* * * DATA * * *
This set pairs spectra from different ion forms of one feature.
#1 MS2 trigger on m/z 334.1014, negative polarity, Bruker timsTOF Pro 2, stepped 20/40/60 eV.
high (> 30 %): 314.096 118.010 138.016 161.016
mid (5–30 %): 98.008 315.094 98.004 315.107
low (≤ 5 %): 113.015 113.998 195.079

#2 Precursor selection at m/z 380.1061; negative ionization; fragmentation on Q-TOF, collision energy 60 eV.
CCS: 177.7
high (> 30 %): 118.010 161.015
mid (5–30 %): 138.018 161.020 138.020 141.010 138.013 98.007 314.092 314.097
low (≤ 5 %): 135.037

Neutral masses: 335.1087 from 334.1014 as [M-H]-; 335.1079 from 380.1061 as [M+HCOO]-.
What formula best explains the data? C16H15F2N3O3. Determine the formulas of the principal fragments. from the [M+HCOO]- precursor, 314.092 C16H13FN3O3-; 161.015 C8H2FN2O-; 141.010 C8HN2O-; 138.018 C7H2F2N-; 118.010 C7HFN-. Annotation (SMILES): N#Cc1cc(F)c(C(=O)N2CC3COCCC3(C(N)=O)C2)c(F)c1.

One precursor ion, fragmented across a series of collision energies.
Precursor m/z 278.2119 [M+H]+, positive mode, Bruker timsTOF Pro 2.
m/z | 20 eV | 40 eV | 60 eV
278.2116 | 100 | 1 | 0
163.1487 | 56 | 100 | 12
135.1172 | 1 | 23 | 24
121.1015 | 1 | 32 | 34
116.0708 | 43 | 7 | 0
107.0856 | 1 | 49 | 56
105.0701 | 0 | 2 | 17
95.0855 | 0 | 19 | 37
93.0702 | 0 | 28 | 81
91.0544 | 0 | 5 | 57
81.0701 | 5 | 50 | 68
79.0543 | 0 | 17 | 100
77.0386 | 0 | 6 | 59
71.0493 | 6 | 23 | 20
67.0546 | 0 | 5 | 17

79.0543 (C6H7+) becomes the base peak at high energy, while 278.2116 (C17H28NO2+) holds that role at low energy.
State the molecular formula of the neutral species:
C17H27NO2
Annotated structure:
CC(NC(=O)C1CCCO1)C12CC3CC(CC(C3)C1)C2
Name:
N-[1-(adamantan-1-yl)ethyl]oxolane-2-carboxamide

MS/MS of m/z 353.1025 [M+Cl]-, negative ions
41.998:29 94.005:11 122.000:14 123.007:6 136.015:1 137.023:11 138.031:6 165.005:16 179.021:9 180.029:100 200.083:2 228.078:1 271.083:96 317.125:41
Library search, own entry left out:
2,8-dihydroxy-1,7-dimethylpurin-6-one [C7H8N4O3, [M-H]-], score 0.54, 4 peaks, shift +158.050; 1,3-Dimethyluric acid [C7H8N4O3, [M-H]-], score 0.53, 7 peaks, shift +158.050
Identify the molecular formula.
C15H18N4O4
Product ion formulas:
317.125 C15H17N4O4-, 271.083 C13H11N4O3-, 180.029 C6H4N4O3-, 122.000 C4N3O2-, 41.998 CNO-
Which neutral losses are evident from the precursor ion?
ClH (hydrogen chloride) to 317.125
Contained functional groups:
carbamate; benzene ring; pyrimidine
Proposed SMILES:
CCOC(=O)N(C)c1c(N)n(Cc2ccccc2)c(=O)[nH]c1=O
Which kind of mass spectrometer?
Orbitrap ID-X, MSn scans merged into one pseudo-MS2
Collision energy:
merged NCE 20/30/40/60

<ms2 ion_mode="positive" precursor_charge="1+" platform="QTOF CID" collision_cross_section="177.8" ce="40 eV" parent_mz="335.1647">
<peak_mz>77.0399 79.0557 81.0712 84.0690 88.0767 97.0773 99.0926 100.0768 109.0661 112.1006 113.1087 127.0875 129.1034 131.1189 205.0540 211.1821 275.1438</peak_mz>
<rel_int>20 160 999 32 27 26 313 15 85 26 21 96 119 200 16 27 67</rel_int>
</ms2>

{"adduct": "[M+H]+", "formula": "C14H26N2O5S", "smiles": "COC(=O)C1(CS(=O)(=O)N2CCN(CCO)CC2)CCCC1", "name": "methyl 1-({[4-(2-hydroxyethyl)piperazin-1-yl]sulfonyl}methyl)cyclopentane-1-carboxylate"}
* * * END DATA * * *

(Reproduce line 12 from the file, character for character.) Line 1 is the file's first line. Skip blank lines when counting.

What formula best explains the data? C16H15F2N3O3. Determine the formulas of the principal fragments. from the [M+HCOO]- precursor, 314.092 C16H13FN3O3-; 161.015 C8H2FN2O-; 141.010 C8HN2O-; 138.018 C7H2F2N-; 118.010 C7HFN-. Annotation (SMILES): N#Cc1cc(F)c(C(=O)N2CC3COCCC3(C(N)=O)C2)c(F)c1.